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<h4>British Columbia (2009)</h4>
<h4>British Columbia (2009)</h4>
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We used some of the BioBricks submitted by the 2009 British Columbia team (pBAD, pBAD weak, pBAD strong), proved their correct function and characterized the pBAD BioBrick.  
We used some of the BioBricks submitted by the 2009 British Columbia team (pBAD, pBAD weak, pBAD strong), proved their correct function and re-characterized the pBAD BioBrick.  

Revision as of 10:27, 27 October 2010

Tec de Monterrey


José Argüelles

He investigated theoretical information for the project, performed general laboratory work and collaborated on the design of the synthesis. He was committed to finish the final construct and spent endless night running gel electrophoreses.

Pamela Campos

She was in charge of managing and cleaning the material at the laboratory and also helped with general lab work. She contributed by writing the Importation Manual and by going to the Health Department to request information about the permits necessary to import our DNA synthesis.

Cristóbal Cevallos

He contacted possible sponsors, organized a fund rising party and was in charge of the trip logistics to Boston. He worked on general laboratory work, mainly in the characterizations of pBAD, MuC and MuMor.

Jan Contreras

He performed general laboratory work, focusing in the design of the final construct and the MuMor sensitivity tuner. He did the mathematical modelling and characterization of pBAD, MuC and MuMor sensitivity tuners and participated in the registration of the BioBricks.

Héctor Gálvez

He took the leadership of the group and helped organize the work to be done by assigning specific jobs and responsibilities to every team member. He contributed to the logistics of the project and made a calendar with goal dates. He wrote the project summary and he organized most of the information and documentation for the wiki. During the summer he helped with general wet lab work and contacted several government offices for sponsorships.

Andrés Huerta

He was in charge of the design and codification of the team wiki, the T-shirts and the poster. He collaborated with general laboratory work and helped in the DNA importation process.

Tatiana Núñez

She was in charge of the administration of chemical reactants, general laboratory work, and customs information regarding the DNA importation. She registered and submitted the BioBricks.

Diana Ostos

Diana contributed with the internal logistics of the project and ordered and paid the DNA synthesis. She also collaborated with the Importation Manual and helped with general laboratory work. She worked on the development of the MuC sensitivity tuner and the design of the final construct.

Javier Reynoso

During the summer, Javi's main task was to find sponsors for the project, which he achieved quite successfully. He also helped with general laboratory work, but left early for his exchange program in Australia. From there, he still kept tabs with our sponsors.

Flavio Siller

He performed mostly general wet lab work. He designed a program to quickly calculate the amount of enzymes needed for digestions and ligation reactions. He also helped with the writing of several parts of the wiki.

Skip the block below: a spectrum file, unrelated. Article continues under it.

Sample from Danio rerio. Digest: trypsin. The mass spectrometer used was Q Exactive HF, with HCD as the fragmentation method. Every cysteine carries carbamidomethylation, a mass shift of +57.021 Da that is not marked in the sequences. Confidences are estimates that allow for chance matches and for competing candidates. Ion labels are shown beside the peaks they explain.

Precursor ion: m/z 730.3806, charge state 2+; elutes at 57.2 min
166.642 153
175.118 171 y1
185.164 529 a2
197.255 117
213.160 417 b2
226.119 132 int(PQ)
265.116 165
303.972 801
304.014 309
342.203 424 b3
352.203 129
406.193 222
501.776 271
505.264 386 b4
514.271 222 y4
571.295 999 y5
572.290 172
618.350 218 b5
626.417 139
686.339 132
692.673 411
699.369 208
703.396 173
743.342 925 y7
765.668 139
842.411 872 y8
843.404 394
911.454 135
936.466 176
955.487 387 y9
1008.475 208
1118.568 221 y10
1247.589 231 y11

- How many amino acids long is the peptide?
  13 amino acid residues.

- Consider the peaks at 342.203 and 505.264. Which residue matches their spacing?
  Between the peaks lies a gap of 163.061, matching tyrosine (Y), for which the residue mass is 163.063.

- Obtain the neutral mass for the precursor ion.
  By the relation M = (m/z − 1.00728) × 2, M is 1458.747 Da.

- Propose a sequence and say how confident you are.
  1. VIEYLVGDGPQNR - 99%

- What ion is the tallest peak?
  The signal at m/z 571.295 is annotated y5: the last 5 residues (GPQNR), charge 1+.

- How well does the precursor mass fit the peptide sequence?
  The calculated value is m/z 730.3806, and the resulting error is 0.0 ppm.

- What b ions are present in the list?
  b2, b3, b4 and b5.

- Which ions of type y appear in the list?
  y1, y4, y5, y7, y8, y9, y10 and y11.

Dr. Mario Álvarez

He was the first one to believe in us and suggested ideas for different applications for the sensor. He donated some material from his own projects and will be accompanying us in the Jamboree.

M. Sc. Sergio García

Sergio taught us hands-on most of the protocols and procedures we needed in the laboratory - from pipetting correctly to preparing electrocompetent cells. He always had a creative explanation for our troubleshooting and encouraged us to think out of the box. Sergio always supported us with lab material and was incredibly patient with us.


Dr. Manuel Zertuche

Dr. Zertuche, on behalf of the Biotechnology and Food Division of the Tecnológico de Monterrey, was the main sponsor of the project and helped us with the planning and the timeline in order to achieve our short and long term goals. He provided us with the facilities and gave us his approval for almost everything we asked for. We really appreciate his advice and support, and thank him for believing in us.

M. Sc. José Manuel Aguilar

He helped us with the theoretical information and developed with us the idea of the intelligent biosensor. He also advised us on troubleshooting.

M. Sc. Johari Salgado

Johari selflessly shared his laboratory with us and was always willing to help us get material and equipment.

Felipe López

He instructed us on how to use the microplate reader for the characterization of our parts.

Collaboration with other iGEM Teams

We contributed with other universities by participating on their surveys; unfortunately we weren’t able to answer all of them, but we tried to have an active contribution.

Mexico-UNAM-CINVESTAV and UNAM-Genomics_Mexico

We contacted and befriended the other two Mexican teams (Mexico-UNAM-CINVESTAV and UNAM-Genomics_Mexico) in order to start an open collaboration in our country and encourage the development of synthetic biology. We exchanged points of view regarding the problems we had with Customs and their advice was taken into account when writing the Importation Manual.

British Columbia (2009)

We used some of the BioBricks submitted by the 2009 British Columbia team (pBAD, pBAD weak, pBAD strong), proved their correct function and re-characterized the pBAD BioBrick.

TU Delft

We would finally like to thank the TU Delft team, as we used part of their Wiki Code.